First generation surgery

First generation surgery is simple surgery that can be performed with the most basic equip­ment: an arthroscope, hook probe, basket forceps, and graspers.

Diagnostic arthroscopy

Diagnostic arthroscopy is by far the most important of the procedures in this group and has been covered in Chapters 4, 5 and6.

Targeted biopsy

The indications for targeted biopsy are similar to those in the knee. The synovium of the shoulder may be affected by infection, either acute or chronic, specific and non-specific inflammation, crystal arthropathy, pigmented villonodular synovitis, and synovial chondroma­tosis. Specific to the synovium of the shoulder are superior synovial syndrome, a shoulder syndrome first described by Bayley (personal communication, 1989). In this condition there is a synovitis of the superior synovium alone, and biopsy has shown no increase in inflammatory cells. Frozen shoulder is a symptom complex rather than a syndrome1 and the arthroscopic appearance can be extremely varied.[2] An example of this variance is shown in Figure 7.1. Both of these patients have the symptoms of frozen shoulder and yet the macroscopic pathology is totally different, with joint appearance normal in one and totally disorganized in the other.

Figure 7.1 Both these patients have 'frozen shoulder'. However, macroscopically the shoulder arthroscopy shows a completely different pathology in each joint.

Ogilvie Harris[3] reported his results on the arthroscopic management of frozen shoulder in 81 patients. All had spontaneous onset of shoulder pain and stiffness with no recogniz­able alternative pathology. However, at arthro­scopy, [14] of the group were noted to have early osteoarthritis, 17 a partial thickness rotator cuff tear, and 11 were diabetic. All had a reduced joint capacity of around 20 ml. There was a mild synovitis in all cases, no obliteration of the infraglenoid recess and no adhesions, as had also been noted independently by Ha'eri[4] and Johnson[5]. The main pathology was contracture of the anterior capsular structures. In the first part of the series, arthroscopic joint distension was performed until the capsule ruptured. A manipulation was then performed and in some cases the joint was then rearthroscoped and the anterior capsule was found to be torn, revealing the subscapularis tendon. Of those patients with idiopathic frozen shoulder, 89 per cent had a successful result following this. However, success was measured in crude terms, and whether such a result would have occurred with manipulation alone is not known. Biopsy can be performed either through the anterior portal, or through an accessory post­erior portal. The anterior portal is best if the main area of synovial disease is in the superior part of the joint. If the disease is either in the infraglenoid recess or the posterior gutter, then an accessory posterior portal 2 cm below the posterior portal where the arthroscope lies, can be used. When using this portal, the position of the axillary nerve should be remembered.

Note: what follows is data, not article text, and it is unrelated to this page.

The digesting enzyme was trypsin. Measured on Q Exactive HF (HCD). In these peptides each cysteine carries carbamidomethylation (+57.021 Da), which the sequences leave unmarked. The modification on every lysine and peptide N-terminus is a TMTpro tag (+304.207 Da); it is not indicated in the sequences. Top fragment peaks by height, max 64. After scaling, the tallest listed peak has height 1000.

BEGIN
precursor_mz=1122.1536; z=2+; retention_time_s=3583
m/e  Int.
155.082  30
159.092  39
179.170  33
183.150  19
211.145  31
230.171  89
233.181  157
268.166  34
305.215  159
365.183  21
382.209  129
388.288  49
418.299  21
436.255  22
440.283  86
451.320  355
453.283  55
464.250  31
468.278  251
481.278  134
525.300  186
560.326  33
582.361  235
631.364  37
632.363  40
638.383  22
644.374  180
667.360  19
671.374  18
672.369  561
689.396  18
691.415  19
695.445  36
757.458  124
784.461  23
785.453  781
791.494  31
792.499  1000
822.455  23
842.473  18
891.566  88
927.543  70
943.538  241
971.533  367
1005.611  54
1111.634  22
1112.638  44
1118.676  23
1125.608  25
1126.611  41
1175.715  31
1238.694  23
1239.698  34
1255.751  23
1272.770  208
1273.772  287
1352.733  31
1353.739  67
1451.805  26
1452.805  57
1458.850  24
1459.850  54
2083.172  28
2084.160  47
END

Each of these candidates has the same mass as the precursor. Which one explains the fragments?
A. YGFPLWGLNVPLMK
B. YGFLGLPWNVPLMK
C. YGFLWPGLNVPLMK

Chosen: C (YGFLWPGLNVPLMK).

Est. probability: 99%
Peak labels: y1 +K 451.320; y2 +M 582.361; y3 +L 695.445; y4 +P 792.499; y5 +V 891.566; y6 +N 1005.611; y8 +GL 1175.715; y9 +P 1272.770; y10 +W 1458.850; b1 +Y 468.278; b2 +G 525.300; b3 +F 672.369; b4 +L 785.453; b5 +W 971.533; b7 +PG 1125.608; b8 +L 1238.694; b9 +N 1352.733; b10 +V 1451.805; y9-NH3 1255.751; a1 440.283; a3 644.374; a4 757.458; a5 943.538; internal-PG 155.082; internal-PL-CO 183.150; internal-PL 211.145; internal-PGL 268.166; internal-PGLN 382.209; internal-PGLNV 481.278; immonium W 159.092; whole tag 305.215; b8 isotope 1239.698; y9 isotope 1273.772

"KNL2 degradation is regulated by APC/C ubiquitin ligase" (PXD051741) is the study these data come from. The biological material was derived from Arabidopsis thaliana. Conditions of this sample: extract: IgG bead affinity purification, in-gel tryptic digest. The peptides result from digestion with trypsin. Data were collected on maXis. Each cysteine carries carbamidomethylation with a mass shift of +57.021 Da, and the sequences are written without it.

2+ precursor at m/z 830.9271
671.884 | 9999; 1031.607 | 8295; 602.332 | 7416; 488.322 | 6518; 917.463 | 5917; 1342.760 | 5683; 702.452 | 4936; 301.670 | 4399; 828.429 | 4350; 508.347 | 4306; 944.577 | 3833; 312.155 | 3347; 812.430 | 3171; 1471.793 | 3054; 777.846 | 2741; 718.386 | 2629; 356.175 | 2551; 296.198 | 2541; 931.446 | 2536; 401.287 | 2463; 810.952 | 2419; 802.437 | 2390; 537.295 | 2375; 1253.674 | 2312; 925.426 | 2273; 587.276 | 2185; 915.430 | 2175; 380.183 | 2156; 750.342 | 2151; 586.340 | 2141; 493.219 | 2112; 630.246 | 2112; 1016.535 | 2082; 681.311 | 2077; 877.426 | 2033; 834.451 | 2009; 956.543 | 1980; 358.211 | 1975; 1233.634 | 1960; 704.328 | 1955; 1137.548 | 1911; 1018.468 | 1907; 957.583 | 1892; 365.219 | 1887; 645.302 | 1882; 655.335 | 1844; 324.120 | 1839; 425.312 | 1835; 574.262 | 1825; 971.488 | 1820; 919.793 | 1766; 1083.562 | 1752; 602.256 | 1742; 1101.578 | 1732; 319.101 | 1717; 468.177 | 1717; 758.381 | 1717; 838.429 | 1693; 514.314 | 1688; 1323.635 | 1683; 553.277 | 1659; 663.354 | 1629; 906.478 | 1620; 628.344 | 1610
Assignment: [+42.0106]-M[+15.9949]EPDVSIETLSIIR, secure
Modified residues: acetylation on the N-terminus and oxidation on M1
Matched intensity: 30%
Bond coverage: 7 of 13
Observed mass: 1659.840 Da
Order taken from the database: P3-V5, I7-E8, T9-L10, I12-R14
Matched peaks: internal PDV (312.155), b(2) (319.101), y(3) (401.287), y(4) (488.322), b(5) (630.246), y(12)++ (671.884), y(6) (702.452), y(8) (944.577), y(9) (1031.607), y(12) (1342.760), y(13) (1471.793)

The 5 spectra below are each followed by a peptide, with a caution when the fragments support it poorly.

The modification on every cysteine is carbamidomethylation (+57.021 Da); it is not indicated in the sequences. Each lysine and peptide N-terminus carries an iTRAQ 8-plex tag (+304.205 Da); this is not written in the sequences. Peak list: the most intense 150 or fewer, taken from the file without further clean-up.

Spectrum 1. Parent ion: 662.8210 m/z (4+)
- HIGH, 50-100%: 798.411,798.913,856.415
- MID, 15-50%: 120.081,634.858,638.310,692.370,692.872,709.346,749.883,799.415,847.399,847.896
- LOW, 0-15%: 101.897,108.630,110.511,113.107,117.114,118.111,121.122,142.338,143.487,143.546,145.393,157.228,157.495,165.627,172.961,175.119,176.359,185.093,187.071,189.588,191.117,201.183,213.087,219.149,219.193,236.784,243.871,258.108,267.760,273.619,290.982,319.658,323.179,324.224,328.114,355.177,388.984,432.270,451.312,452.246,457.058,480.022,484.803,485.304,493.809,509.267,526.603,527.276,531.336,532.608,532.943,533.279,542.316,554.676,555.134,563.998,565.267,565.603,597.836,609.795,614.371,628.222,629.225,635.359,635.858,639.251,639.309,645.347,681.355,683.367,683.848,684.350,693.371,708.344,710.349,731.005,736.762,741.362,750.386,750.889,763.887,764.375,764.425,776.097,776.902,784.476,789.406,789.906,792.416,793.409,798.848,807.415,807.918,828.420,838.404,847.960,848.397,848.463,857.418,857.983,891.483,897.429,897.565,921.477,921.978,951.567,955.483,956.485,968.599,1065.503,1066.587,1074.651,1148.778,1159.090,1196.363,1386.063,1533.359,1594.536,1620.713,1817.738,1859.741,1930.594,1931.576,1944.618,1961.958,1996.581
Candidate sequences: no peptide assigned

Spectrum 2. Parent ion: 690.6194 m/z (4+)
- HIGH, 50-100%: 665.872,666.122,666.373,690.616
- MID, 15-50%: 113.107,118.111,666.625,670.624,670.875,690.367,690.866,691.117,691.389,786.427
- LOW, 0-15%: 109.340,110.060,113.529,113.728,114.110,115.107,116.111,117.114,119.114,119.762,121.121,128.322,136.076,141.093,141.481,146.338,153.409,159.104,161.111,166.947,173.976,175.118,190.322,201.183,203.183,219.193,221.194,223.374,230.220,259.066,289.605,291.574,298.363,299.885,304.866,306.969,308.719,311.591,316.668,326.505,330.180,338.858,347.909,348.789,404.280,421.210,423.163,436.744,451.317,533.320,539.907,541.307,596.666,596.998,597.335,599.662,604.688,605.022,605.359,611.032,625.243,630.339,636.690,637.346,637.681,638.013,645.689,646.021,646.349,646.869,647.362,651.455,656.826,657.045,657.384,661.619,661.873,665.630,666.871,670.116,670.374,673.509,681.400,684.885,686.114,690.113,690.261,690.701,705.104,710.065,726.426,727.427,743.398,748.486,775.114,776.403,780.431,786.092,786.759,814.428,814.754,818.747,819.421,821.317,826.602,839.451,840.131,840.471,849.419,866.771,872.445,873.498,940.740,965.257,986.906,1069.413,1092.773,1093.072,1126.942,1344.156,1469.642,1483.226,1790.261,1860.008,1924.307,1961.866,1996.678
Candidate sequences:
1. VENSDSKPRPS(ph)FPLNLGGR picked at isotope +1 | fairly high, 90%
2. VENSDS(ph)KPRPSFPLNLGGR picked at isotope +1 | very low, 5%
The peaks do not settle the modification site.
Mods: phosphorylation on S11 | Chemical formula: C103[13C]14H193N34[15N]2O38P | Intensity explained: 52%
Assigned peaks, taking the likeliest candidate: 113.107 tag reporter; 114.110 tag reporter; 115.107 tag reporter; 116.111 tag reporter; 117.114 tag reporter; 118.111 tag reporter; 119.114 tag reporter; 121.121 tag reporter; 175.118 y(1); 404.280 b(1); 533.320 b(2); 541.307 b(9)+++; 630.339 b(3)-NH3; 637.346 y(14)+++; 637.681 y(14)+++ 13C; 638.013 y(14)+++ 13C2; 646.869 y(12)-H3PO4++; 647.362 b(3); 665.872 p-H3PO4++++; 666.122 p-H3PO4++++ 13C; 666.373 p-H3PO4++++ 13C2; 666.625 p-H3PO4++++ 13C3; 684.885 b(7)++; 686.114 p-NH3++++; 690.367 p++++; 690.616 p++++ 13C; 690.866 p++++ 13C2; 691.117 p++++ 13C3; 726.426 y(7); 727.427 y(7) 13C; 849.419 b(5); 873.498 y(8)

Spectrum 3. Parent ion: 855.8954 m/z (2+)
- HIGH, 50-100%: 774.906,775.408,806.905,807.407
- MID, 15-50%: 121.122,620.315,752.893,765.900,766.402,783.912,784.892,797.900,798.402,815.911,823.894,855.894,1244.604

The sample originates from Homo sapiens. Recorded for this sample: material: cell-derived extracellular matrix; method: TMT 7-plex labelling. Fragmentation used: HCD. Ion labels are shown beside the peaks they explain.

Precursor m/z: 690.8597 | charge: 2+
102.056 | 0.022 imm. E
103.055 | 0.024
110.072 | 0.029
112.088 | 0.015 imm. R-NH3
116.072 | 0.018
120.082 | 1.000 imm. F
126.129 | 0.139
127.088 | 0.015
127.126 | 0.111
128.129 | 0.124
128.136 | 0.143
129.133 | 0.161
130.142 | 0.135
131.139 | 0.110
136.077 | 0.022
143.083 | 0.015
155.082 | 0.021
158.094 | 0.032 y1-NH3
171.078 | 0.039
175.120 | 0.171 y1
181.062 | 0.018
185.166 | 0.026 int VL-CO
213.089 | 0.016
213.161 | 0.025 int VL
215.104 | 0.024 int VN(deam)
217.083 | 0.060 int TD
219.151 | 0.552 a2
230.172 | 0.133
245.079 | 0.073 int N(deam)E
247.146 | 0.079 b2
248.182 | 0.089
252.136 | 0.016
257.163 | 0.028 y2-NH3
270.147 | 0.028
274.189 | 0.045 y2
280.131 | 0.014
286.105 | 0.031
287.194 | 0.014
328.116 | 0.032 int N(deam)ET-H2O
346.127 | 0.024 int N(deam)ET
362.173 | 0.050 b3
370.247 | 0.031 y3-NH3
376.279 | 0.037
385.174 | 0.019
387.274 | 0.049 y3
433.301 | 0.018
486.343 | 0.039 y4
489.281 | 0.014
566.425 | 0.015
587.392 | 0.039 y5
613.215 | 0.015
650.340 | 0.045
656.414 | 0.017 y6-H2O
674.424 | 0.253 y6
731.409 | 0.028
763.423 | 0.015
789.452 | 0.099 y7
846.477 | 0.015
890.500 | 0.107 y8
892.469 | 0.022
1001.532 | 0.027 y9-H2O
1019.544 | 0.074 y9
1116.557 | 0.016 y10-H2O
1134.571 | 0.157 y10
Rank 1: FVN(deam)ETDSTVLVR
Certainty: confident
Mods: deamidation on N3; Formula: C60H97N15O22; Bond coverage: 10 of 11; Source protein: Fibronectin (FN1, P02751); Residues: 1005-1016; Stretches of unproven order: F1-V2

Removal of loose bodies

Loose bodies are found in about 14 per cent of patients with recurrent dislocation;[5] may occur without dislocation in top class gymnasts,[6] or be associated with synovial chondromatosis.

As in the knee, removal of loose bodies may be challenging. They tend to gravitate to the lowermost recesses of the shoulder joint: the infraglenoid recess (Figure 7.2) and the sub­scapulars recess (Figure 7.3). Often these loose bodies are purely cartilaginous, having arisen from the impression fracture of the Hill-Sachs lesion. They will not therefore appear on the preoperative radiographs, but will appear later as an unexpected treat for the arthroscopist.


Figure 7.2 Loose bodies may be found in the infraglenoid recess.

Figure 7.3 Another hiding place of loose bodies is the subscapular recess.